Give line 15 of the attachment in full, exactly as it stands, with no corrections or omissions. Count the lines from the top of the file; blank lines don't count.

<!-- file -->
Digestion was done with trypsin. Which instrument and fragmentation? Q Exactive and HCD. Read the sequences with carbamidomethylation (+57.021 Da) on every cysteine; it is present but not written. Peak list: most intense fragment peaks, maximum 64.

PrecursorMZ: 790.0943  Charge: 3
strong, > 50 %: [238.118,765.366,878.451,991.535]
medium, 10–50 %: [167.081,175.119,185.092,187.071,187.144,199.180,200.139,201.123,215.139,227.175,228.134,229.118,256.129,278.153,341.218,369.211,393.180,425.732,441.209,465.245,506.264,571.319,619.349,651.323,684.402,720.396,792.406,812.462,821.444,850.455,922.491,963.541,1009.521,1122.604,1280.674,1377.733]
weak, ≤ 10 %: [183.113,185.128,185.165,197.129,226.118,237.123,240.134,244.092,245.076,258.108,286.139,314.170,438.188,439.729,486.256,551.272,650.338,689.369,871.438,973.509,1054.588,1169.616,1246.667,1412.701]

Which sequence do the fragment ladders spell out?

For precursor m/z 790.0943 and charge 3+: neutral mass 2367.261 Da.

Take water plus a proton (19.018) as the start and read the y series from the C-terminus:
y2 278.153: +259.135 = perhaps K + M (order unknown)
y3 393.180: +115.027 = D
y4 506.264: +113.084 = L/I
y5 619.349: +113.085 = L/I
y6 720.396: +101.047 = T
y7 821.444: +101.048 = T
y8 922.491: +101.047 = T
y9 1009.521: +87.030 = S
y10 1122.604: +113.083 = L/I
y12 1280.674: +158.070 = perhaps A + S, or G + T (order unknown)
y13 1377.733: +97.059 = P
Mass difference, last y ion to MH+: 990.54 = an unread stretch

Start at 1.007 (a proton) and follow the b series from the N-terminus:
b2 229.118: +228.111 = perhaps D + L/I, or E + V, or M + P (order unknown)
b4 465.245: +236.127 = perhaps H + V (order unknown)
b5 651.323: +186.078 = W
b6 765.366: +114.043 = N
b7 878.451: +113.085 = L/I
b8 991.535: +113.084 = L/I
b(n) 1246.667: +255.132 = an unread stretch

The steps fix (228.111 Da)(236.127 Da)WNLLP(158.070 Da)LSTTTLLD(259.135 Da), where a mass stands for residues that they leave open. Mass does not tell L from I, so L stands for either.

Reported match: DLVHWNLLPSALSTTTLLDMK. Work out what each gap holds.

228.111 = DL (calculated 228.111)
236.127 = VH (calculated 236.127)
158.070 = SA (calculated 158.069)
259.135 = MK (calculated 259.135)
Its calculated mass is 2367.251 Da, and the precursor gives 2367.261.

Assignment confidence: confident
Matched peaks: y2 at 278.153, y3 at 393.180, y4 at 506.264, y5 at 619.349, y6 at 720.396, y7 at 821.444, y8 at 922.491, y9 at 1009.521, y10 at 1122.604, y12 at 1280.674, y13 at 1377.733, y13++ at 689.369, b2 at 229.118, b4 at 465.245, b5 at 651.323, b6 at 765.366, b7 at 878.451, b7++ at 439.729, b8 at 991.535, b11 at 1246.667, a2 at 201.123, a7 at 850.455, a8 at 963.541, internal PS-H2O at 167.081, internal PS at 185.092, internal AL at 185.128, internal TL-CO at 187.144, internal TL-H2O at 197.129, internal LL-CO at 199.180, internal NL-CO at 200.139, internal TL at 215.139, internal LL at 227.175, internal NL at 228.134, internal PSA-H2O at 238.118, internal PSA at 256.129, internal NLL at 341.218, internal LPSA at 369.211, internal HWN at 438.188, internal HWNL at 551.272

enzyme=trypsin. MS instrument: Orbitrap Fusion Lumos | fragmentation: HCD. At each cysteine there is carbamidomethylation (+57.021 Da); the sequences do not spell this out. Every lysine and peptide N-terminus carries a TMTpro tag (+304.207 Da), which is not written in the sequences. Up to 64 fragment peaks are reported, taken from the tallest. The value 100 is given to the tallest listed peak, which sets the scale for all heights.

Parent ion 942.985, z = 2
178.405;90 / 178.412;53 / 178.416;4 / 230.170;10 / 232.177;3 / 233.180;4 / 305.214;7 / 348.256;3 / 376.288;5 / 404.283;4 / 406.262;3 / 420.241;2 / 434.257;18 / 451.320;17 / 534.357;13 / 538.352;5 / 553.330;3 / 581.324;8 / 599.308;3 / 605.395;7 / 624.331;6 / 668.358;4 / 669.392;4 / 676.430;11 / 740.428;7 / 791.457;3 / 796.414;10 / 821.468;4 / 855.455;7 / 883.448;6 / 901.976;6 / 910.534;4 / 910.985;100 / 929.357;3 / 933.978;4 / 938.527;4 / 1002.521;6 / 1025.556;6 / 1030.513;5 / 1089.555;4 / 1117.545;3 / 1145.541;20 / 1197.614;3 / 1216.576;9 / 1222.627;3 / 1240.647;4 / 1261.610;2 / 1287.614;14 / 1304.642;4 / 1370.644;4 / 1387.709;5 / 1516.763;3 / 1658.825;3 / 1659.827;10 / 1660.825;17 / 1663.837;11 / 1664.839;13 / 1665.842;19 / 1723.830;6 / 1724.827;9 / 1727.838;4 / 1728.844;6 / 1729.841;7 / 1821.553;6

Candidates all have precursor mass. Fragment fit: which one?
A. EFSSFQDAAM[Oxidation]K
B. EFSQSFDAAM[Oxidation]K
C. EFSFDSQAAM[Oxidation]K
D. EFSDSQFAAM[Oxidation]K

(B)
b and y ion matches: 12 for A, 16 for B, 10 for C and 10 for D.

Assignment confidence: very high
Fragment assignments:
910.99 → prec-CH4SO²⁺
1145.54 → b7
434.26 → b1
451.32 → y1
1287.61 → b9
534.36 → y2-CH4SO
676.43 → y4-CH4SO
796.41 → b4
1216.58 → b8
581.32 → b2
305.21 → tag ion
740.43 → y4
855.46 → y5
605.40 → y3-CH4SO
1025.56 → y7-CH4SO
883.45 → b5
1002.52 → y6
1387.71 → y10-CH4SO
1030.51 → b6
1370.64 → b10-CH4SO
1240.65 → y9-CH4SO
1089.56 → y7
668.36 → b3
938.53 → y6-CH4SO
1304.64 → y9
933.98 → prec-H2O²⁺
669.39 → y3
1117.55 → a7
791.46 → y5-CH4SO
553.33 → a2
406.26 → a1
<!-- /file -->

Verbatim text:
y8 922.491: +101.047 = T